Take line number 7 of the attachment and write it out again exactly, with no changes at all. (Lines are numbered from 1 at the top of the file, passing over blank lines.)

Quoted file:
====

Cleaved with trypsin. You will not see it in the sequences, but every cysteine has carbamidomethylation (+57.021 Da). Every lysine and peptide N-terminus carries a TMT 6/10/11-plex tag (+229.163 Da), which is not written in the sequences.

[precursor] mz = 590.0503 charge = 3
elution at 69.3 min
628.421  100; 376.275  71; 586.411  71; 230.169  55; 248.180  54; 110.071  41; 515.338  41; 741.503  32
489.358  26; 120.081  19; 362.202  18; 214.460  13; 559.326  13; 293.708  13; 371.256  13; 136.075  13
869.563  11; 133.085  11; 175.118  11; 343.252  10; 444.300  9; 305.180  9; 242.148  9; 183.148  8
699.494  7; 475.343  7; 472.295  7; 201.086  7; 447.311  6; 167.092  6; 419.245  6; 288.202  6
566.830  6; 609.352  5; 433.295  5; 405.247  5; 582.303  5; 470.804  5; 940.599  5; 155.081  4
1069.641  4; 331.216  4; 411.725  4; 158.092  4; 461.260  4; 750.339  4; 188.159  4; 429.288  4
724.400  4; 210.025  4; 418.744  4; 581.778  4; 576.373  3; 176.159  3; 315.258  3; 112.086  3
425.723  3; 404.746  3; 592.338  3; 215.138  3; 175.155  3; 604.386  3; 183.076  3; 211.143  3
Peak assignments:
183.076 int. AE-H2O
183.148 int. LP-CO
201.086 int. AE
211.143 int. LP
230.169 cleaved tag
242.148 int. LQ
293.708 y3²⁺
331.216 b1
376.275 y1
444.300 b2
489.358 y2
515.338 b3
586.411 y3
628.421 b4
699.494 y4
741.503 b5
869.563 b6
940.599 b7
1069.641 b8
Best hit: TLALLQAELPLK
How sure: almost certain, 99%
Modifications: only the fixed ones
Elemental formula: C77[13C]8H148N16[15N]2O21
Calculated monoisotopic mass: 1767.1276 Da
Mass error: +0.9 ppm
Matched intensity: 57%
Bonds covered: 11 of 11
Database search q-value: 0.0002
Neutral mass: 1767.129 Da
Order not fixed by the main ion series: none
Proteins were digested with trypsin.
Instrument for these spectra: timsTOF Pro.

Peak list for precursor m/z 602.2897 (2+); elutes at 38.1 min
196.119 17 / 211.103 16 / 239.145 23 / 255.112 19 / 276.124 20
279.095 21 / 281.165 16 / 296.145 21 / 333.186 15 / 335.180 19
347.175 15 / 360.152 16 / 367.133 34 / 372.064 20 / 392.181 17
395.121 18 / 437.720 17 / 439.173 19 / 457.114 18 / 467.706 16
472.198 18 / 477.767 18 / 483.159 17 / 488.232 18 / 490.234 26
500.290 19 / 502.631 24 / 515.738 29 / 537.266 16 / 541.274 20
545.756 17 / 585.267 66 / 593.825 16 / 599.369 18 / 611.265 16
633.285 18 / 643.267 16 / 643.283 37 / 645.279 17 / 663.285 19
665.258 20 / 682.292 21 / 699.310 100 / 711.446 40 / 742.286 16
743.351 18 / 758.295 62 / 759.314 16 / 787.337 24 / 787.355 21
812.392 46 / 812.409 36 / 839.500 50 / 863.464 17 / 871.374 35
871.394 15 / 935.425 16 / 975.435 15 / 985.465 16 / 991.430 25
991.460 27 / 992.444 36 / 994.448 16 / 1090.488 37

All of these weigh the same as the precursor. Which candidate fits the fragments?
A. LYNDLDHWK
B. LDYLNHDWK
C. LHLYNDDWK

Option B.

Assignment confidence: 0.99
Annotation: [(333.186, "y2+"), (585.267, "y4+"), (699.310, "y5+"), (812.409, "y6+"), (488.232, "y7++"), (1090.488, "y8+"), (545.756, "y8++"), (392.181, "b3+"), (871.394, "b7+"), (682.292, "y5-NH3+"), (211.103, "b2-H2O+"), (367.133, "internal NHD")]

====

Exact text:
699.494  7; 475.343  7; 472.295  7; 201.086  7; 447.311  6; 167.092  6; 419.245  6; 288.202  6